Posted On: 26th August 2010

Haselstock 2010

Pete Lawrence, who’d set up The Big Chill in the early nineties left in 2007 to pursue fresh avenues. Since that point he’s curated a few bits and pieces, including some gigs at his local church showcasing the likes of Andrew Cronshaw and the Swingle Singers. When he contacted me early in 2010 to tell me that he was sorting some of the music at this festival, I was excited to be asked to get involved. Along with Alan James, he’d been invited to curate all of the music on the Saturday at this two day festival. It transpired that HaselStock had been running [on and off] for the past twelve years and was very much a family affair.

Each year, the Hewetsons, who own the house and the surrounding land on beautifully situated Northamptonshire countryside open their house and fields to about 500 revellers to raise money for charity and, well, simply to get a lovely crowd of people together to enjoy themselves. It’s a formula that obviously works – a lot of the people I spoke to over the weekend had attended the gathering for the majority of the last 12 years… which is the best testament, really.

Things were due to kick off at 6pm on the Friday night, so Nina and I made sure that we arrived on site early-ish so as to claim a decent pitch and reserve some room for our fellow campers; on arriving we were greeted by friendly folk on the gate; all quite reminiscent of the first Black Mountains Big Chill. In stark contrast to larger festivals, it was easy to bump into friends, and we did almost straight away – Matt and Yeelin plus their two kids Maddie and Howie were just finishing setting up their camp, so we plotted up next door. It’s been a while since I’ve partied with them, and it was fantastic hanging out with such top people all weekend. Ed and Nina turned up in their wagon about an hour or so later, followed last but not least by Deb, Chris and Dave. The circle was complete.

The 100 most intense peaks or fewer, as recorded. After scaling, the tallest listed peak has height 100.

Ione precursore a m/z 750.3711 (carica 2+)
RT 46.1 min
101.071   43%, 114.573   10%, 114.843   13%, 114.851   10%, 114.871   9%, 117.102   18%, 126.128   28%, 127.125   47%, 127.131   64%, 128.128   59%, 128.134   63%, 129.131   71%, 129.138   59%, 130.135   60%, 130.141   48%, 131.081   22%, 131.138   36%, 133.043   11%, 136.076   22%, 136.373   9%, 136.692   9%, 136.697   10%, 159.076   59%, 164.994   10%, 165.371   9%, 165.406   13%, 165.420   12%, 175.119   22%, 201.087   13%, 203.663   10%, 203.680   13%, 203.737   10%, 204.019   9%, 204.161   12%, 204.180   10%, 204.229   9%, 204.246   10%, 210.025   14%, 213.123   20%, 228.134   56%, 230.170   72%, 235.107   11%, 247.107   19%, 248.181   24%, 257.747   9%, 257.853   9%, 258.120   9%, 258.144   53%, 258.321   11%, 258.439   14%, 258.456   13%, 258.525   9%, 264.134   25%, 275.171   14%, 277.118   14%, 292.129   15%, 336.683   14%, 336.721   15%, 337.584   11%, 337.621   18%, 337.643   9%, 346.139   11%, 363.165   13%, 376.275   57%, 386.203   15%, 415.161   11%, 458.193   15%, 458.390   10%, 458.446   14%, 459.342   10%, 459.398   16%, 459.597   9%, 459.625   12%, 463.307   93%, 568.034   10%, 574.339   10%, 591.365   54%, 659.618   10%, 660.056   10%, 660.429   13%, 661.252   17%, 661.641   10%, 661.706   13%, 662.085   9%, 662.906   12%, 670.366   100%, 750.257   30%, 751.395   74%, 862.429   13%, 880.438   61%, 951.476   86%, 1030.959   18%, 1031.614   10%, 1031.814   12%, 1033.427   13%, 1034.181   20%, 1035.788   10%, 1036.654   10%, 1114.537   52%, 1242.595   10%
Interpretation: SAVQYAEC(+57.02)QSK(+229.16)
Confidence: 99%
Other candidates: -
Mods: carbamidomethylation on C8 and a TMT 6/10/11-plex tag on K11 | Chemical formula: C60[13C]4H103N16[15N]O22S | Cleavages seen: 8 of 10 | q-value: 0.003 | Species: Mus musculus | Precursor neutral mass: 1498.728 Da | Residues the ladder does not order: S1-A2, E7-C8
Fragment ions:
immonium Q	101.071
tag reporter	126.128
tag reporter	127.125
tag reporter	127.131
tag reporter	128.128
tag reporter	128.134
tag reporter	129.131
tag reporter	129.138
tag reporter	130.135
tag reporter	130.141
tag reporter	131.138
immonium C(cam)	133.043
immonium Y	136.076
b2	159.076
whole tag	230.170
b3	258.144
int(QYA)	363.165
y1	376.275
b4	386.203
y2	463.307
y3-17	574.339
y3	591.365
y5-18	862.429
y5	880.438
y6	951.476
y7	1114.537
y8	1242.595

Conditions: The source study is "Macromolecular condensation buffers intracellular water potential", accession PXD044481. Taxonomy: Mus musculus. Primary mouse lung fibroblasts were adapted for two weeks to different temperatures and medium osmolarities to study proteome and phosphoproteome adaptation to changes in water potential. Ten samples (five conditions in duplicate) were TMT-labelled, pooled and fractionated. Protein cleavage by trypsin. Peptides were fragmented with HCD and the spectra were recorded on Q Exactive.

For the ticket price, which was about £90, Friday evening came free! At the gate, you were handed a food voucher and enough tokens for eight drinks – unlike some of the larger, more corporate affairs, there was some really good real ale on tap, as well as some rather tasty cocktails that washed down the hog roast that was also laid on. The whole site had been decorated and lit beautifully; obviously a whole lot of time and effort had gone into making the weekend really special. The Friday evenings entertainment took place in a wood barn, which had been draped out and furnished with old furniture and plenty of seating. The music was a mish-mash of various DJs. plus a band called Badger Badger, which I really couldn’t get a handle on as the bass in the barn was simply too much. I made good use of the tokens, eating some great pork and drinking a few ales.

So, Saturday was ushered in in traditional festival style, sporting a vague hangover and feeling slightly spaced out. Today was the day that Pete and Alan had programmed, I have to say that I tend to gravitate towards events where there’s just the one focal point – i.e. you either go and watch the music, or you don’t; choice is not always necessarily a good thing!

So we kicked off at about midday with AJ spinning some tunes on the outdoor stage – the usual quality. At 2.30, the lovely Emily Davies played a folk set showcasing a few new tunes that I haven’t heard her sing before. I was on after her, and learning from sets I’d performed earlier in 2010, I stuck to the same formula and played my set off CDs and ran backing tracks from my laptop, the power supply of which I’d remembered to bring with me this time!